Other particulars about Byamee will occur in the course of later chapters: here I have tried to give a general summary of the native beliefs. The reader may interpret them in his own fashion, and may decide as to whether the beliefs do or do not indicate a kind of 'religion,' whether 'a recognised religion' or not. There is necessarily, of course, an absence of temples and of priests, and I have found no trace or vestige of sacrifice. What may be said on the affirmative side as to the religious aspect of the belief, the reader can supply from the summary of facts. Other potent beings occur in native myth, as we shall show, but there appears to exist between them and mankind no relation of affection, reverence, or duty, as in the case of Byamee.

Here it seems necessary to advert to a remark of Mr. Howitt's which appears to be erroneous. He says 'that part of Australia which I have indicated as the habitat of that belief' (namely, in an All Father),' is also the area where there has been the advance from group marriage to individual marriage; from descent in the female line to that in the male line; where the primitive organisation under the class system has been more or less replaced by an organisation based on locality; in fact, where these advances have been made to which I have more than once drawn attention.'[1]

Mr. Howitt forgets that he himself attributes the early system of descent through women, and also the belief in an All Father (Nurelli), to the Wiimbaio tribe[2] to the

[1. Howitt, Native Tribes of South-East Australia, p. 500.

2 Ibid. p. 489]

Wotjobaluk tribe,[1] to the Kamilaroi, to the Ta-Ta-thi,[2] while female descent and the belief in Baiame mark the Euahlayi and Wirádjuri.[3]

These tribes cover an enormous area of country, and, though they have not advanced to male kinship, they all possess the belief in an All Father. That belief does not appear to be in any way associated with advance in social organisation, for Messrs. Spencer and Gillen cannot find a trace of it in more than one of the central and northern tribes, which have male kinship, and a kind of local self-government. On the other hand, it does occur among southern tribes, like the Kurnai, which have advanced almost altogether out of totemism.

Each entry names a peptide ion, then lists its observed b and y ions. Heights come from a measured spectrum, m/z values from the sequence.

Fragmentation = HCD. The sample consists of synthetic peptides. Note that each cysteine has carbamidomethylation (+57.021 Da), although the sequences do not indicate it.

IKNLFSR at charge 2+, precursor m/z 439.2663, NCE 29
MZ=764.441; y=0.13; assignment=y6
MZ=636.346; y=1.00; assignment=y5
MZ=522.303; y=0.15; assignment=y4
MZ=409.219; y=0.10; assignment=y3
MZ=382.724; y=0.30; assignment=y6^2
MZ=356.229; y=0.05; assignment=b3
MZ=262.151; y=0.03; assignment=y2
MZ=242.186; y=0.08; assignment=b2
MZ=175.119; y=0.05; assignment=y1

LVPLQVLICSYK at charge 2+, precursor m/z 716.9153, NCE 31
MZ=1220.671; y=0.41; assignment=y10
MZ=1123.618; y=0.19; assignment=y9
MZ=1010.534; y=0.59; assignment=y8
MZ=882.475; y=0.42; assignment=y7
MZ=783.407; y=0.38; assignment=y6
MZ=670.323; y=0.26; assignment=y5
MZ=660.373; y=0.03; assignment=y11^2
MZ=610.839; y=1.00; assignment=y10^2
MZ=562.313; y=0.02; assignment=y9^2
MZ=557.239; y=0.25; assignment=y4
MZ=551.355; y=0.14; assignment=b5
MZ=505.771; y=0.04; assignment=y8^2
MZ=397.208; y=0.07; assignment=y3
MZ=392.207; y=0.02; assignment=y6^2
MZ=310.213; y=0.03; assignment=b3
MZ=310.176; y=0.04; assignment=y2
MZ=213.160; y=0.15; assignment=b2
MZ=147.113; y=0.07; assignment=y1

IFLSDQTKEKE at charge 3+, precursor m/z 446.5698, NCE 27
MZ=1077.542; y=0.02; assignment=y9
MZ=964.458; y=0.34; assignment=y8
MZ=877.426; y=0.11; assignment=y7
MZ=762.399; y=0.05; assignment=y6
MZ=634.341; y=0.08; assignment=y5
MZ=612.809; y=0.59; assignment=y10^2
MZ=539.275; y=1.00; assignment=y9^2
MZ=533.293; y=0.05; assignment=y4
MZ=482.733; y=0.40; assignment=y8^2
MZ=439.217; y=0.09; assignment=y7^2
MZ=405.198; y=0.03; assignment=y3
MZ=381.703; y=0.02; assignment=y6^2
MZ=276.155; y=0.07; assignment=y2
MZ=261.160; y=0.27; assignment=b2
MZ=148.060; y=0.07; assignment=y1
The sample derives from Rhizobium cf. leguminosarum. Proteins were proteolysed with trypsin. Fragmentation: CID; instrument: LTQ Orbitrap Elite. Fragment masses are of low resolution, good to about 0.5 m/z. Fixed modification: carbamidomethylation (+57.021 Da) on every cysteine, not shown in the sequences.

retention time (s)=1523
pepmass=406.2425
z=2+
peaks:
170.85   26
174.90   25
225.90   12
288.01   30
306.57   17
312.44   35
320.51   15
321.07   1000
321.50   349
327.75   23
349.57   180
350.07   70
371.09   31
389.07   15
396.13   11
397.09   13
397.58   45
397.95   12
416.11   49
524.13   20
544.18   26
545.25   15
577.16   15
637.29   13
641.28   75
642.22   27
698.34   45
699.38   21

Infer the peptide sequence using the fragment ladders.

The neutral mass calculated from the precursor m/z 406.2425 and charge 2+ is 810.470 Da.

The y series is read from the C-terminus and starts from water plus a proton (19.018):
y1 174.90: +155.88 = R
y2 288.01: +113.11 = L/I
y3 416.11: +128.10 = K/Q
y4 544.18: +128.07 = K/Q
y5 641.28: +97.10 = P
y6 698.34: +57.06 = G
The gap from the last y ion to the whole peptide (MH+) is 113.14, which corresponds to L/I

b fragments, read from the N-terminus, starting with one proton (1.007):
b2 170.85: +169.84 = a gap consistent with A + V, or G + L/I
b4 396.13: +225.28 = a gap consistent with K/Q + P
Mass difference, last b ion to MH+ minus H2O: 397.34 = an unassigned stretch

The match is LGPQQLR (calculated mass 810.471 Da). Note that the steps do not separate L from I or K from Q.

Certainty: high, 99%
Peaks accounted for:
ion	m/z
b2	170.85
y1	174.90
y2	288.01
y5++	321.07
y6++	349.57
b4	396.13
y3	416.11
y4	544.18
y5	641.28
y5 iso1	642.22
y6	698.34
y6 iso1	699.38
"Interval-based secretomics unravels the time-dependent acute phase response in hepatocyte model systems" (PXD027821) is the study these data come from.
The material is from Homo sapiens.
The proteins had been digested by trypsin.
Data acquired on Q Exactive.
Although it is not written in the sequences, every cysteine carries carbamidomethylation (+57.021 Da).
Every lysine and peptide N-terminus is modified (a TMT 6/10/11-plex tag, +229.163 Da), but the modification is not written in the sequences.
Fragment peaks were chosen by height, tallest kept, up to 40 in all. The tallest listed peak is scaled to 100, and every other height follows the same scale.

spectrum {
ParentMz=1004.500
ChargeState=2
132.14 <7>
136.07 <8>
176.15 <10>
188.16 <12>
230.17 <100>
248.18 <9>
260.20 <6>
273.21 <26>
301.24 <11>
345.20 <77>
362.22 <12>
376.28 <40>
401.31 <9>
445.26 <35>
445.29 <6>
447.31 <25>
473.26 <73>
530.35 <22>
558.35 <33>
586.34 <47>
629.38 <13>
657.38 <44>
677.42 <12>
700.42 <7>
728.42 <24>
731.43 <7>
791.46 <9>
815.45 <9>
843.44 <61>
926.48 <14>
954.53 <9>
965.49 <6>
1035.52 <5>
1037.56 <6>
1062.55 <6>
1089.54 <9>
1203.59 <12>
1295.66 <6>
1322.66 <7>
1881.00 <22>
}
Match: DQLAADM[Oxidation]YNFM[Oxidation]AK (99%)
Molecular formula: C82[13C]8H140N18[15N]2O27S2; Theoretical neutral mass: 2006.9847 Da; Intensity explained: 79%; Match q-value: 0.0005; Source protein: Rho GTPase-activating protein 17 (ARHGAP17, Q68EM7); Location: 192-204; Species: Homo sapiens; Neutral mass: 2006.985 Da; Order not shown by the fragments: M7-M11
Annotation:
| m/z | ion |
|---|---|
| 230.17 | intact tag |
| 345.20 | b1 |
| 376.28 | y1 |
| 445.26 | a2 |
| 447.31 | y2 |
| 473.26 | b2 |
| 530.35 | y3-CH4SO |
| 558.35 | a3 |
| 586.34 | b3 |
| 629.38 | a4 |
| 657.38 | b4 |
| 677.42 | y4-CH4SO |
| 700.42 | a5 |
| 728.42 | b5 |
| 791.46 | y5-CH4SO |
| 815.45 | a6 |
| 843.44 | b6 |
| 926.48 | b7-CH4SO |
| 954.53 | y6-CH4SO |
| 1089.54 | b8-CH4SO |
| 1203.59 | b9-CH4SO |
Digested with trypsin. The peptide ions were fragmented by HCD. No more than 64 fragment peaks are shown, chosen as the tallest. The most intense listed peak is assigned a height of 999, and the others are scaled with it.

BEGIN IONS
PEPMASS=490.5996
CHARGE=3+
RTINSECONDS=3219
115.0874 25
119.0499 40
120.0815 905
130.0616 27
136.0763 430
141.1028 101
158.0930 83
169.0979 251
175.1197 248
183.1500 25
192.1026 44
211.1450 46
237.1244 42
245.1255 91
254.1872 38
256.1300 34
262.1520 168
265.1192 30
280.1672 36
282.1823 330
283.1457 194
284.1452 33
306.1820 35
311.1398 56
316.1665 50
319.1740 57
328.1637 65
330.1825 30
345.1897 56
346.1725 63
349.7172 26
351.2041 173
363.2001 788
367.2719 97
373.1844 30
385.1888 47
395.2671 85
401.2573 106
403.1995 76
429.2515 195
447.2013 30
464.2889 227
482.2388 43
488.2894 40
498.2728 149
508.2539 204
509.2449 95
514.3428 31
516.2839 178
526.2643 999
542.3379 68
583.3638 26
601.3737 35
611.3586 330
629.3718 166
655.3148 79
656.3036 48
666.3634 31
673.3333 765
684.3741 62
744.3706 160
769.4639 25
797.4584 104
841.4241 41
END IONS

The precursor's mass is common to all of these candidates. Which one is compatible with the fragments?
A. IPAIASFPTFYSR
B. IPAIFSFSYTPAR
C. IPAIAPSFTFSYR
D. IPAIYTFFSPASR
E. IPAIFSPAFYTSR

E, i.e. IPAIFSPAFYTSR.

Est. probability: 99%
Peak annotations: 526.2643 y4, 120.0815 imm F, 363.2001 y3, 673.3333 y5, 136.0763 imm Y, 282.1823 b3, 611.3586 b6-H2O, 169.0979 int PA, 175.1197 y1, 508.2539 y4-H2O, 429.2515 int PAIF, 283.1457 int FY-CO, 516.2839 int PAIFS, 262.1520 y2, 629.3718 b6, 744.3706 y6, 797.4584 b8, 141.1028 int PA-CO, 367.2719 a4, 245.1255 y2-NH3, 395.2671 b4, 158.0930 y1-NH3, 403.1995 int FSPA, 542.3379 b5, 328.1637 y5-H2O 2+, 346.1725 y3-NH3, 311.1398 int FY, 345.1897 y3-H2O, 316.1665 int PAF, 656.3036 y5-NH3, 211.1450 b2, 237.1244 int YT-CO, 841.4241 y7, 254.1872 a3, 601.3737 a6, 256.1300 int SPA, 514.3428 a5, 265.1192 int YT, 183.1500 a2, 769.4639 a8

In short, we have tribes with female descent, such as the Dieri and Urabunna, to whom all knowledge of an All Father is denied. We have many large and important tribes with female descent who certainly believe in an All Father. We have tribes of the highest social advancement who are said to show no vestige of the belief, and we have tribes also socially advanced who hold the belief with great vigour. In these circumstances, authenticated by Mr. Howitt himself, it is impossible to accept the theory that belief in an All Father is only reached in the course of such advance to a higher social organisation as is made by tribes who reckon descent in the male line.

[1. Native Tribes of South-East Australia, pp. 120, 490.

2 Ibid. p. 494

3. Journal, Anthropological Institute, XXV., p. 297.]

Next: Chapter III. Relationships And Totems